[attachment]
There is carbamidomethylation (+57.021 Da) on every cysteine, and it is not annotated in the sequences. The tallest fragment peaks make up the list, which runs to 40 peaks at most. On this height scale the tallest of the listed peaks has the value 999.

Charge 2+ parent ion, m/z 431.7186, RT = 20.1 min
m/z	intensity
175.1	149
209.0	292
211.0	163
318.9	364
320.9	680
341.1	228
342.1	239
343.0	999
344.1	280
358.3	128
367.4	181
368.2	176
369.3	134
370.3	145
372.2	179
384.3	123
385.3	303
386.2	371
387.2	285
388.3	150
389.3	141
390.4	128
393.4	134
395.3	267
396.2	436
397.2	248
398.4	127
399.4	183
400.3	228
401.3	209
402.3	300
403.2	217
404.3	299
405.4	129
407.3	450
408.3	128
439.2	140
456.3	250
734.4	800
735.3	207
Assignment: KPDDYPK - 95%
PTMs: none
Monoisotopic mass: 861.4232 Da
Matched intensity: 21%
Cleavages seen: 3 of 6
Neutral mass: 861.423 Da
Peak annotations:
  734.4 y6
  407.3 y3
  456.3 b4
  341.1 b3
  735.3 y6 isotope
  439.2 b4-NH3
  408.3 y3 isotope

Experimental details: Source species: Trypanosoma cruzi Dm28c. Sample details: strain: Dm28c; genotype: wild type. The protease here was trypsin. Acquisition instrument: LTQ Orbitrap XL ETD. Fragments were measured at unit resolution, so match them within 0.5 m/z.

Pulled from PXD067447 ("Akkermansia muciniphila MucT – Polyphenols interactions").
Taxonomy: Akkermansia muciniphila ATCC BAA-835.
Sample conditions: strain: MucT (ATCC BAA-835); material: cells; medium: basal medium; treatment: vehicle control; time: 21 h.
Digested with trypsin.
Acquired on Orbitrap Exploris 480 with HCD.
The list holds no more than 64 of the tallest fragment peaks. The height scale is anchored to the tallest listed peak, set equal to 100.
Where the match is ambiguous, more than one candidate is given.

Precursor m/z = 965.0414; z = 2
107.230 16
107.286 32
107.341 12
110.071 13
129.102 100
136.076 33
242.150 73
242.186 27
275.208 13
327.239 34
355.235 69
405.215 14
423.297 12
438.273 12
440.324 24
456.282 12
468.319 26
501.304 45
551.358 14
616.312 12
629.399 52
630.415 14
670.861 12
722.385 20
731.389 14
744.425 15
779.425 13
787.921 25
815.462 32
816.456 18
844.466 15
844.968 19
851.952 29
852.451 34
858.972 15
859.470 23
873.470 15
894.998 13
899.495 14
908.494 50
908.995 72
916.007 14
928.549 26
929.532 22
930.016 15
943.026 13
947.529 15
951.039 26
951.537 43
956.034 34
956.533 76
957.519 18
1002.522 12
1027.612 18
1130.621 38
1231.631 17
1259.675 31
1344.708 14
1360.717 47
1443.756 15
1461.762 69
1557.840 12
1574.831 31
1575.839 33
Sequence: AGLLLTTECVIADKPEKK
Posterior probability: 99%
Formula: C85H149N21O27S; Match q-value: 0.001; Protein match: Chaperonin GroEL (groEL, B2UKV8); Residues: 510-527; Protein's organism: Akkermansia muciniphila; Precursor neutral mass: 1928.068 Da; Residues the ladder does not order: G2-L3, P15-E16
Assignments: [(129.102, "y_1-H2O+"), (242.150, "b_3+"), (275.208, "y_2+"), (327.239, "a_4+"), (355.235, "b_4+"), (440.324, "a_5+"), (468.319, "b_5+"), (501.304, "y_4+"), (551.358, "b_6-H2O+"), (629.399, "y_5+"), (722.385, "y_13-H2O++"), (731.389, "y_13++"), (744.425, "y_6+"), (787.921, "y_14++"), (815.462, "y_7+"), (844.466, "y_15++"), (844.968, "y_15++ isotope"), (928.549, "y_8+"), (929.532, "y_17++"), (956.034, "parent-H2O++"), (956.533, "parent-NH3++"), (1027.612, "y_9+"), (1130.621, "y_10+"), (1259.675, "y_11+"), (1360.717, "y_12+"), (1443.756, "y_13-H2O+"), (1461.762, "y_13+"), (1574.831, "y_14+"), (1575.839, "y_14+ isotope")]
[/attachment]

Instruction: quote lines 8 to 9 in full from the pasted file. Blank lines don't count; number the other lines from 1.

320.9	680
341.1	228